Rothar Routes

Cycle routes & pilgrim journeys in Ireland and Europe …..

Archive for ‘September 18th, 2016’

The Barrow Track

This morning’s blog seems to have it generated a lot of interest and thanks to all who have read it and got in touch about the sentiments I expressed and on the photographs of the stunning scenery.

stats

Very pleased that my blogs have no attracted almost 11,000 views and 6,000 visitors. Thanks again for the interest.
Due to the interest I thought I would add a few more thoughts and a link to the Barrow in flood ….during the summer months.

As an aside here are a few amusing experiences I have had cycling the Barrow:
– Almost knocked down by an otter who shot across the Track and he then belly flopped into the water!
– Went up to Maganey with Mary on a fine evening some years ago, passing a lot of fishermen on the bank. When I made the return journey I was steering Mary’s bike as well while cycling my own as she had fallen and broken her elbow. Her sister Patricia picked her up at the River Lerr and I returned past the fisherman minus my wife – I got some funny looks!
– A trout swam past me on the track during a summer flood, I kid you not.. See this Link here
I once ended up in the river on Christmas week when my front wheel hit a mucky patch and I went head first into the river, which was very high at the time.

Getting back to the Blue Way and Green Way debate.
I have cycled on two Blue Ways and a Green Way and across old Roman roads in France.
The Blue Ways were on the banks of the Saone and the Rhone. Two great rivers. The surfaces were mixed – grassy banks, paved, dirt tracks.
The Green Way was on a disused railway line and it was a great tarmac surface that went on forever with long straights that were quite boring.

Give me a choice and I would pick the Barrow Track as it now is.

2015 Hols Lyon

2015 Hols Lyon

Cycle Dijon Lyon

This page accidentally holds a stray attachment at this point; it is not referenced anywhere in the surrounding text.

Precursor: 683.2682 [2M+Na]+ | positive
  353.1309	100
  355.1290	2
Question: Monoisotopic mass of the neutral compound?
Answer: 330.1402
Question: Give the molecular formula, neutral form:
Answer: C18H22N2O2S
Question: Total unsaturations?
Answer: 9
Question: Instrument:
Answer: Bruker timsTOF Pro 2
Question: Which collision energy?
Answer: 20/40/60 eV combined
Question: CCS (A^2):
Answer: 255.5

Cycle Dijon Lyon

Cycle Dijon Lyon

Cycle Dijon Lyon

Cycle Dijon Lyon

Cycle Dijon Lyon

Cycle Dijon Lyon

Cycle Dijon Lyon

Cycle Dijon Lyon

Cycle Dijon Lyon

roman-road-4

I went astray on The Rhone and came across this cemetery for German WWII soldiers. Very sombre.

Cycle Dijon Lyon

Cycle Dijon Lyon

Blue Way v Green Way?

I have been spending most of my Saturdays over the past few months mapping cycles route across Counties Carlow, Kilkenny, Wexford, Laois and Kildare. The routes are selected for the pleasure they provide; I am not mapping routes for training purposes, my choices are directed by three criteria – beautiful scenery, interesting sites to visit and as traffic free as possible.
My journeys have taken me over the Blackstairs, The Sliabh Blooms, The Bog of Allen and into rural parts of the south east that are seldom visited and places that haven’t really changed very much in decades.
I completed my 21st route this weekend, a kind of coming of age! Yesterday I returned to the Barrow.
There has been an explosion in cycling, the roads are full of groups of lycra clad cyclists every weekend, and families are increasingly going out together for a day out on the Green Ways of Mayo, Westmeath and Waterford (on disused railway lines, not on existing river paths).